Canada's federal government's task force on cannabis legalization recommended against selling alcohol and marijuana in the same locations, citing concerns "about product promotion and exposing a larger population to cannabis products should sales be co-located, as well as the impact on cannabis consumers who are trying to avoid alcohol."
From the task force's report:
- MINIMIZING HARMS OF USE
One of the central issues to consider in the design of a legal and regulatory framework for legal access to marijuana is to identify those system features that will best reduce the risks of health and social harms associated with use.
When considering how best to minimize harms associated with marijuana
use, it is helpful to consider the two different approaches taken in
controlling tobacco and alcohol use.
In the case of tobacco, the overall objective is to reduce or even eliminate use for all Canadians.
In contrast, the overall objective with respect to alcohol
is to promote responsible use amongst adults, and to prohibit use
amongst youth. These objectives are achieved largely through actions
such as setting a minimum age for purchase, educational tools aimed at
promoting responsible use, and taxation measures.
Given that the majority of harms related to marijuana use appear to occur in select high-risk users (e.g., youth) or in conjunction with high-risk use practices (e.g., frequent use; highly potent products; impaired driving), an approach that draws lessons from both tobacco and alcohol control should be examined. Both approaches rely on a comprehensive suite of actions aimed at those users at highest risk for harms through active prevention, education and treatment, as well as policy and legislative interventions.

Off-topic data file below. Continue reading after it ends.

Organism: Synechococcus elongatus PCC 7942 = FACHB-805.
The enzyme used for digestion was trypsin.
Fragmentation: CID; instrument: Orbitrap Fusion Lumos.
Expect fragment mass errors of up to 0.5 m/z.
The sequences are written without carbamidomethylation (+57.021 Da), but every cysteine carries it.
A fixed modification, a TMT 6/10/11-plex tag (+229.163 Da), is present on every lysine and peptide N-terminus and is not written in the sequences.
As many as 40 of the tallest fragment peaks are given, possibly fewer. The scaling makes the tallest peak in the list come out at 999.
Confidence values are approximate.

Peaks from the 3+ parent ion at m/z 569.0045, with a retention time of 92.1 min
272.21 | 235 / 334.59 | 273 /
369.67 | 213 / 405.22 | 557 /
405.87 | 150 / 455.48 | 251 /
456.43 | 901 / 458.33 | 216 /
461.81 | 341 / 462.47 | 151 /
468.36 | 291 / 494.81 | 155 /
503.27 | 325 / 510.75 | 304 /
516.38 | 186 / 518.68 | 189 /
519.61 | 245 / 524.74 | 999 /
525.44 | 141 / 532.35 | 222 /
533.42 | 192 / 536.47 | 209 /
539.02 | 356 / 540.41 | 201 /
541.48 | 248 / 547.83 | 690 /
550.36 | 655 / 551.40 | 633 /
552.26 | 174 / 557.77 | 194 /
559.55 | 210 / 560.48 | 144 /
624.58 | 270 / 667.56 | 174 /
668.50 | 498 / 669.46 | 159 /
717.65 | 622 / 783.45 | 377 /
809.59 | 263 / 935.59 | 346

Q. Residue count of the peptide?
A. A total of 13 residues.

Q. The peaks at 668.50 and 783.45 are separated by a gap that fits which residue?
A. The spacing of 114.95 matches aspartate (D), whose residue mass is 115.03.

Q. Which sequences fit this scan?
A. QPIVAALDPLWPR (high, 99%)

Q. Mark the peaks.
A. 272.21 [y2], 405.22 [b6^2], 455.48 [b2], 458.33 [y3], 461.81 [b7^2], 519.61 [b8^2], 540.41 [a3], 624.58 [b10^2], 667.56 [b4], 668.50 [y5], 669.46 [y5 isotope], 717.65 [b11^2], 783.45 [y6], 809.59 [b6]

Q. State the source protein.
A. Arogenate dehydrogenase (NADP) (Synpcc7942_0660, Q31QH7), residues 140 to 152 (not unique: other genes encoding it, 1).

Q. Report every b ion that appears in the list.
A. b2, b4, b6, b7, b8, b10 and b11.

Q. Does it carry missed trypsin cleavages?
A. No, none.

Another relevant excerpt:
- DESIGNING AN APPROPRIATE DISTRIBUTION SYSTEM
For example, in recognition of the
more serious impairment that results when alcohol and marijuana use are combined, both
Washington and Colorado do not allow marijuana to be sold in stores that also sell alcohol.
In short, they want to discourage (or eliminate) tobacco usage, and hence don't want tobacco and marijuana sold in the same location, and they don't want alcohol and marijuana sold in the same location to discourage high-risk behaviors when combining them.
You can read the full report here: https://www.canada.ca/content/dam/hc-sc/healthy-canadians/migration/health-system-systeme-sante/consultations/legalization-marijuana-legalisation/alt/legalization-marijuana-legalisation-eng.pdf